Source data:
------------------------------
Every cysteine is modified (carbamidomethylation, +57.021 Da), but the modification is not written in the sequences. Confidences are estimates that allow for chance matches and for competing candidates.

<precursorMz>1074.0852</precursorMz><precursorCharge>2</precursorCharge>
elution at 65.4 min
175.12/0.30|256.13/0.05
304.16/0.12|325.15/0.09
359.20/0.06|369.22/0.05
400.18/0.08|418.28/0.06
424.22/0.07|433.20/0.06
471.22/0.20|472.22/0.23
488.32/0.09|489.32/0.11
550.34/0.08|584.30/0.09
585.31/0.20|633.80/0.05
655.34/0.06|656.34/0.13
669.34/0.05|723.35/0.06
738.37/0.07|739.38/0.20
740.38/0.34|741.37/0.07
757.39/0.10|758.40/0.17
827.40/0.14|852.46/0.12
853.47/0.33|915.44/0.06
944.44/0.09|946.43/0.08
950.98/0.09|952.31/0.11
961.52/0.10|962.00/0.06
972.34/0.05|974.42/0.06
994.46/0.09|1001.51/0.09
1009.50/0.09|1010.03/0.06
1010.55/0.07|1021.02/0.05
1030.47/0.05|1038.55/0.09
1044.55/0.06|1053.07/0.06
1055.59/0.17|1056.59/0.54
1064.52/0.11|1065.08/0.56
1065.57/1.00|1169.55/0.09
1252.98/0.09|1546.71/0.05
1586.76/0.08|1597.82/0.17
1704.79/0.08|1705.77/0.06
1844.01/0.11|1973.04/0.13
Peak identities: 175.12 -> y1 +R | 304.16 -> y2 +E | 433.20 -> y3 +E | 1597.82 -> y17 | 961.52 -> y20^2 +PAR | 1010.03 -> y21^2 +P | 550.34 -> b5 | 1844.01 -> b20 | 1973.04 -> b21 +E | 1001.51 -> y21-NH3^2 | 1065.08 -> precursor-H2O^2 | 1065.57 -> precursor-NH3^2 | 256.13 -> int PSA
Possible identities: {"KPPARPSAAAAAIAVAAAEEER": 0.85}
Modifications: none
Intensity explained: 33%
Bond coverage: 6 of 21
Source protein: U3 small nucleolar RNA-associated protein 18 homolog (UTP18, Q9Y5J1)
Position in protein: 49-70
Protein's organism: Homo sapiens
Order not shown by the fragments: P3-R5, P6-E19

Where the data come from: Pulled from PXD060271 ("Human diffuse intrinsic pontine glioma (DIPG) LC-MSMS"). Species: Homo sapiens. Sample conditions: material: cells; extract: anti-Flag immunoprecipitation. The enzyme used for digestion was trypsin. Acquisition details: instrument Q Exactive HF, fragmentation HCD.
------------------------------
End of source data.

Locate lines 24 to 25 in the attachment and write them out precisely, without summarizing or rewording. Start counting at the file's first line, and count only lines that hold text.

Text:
994.46/0.09|1001.51/0.09
1009.50/0.09|1010.03/0.06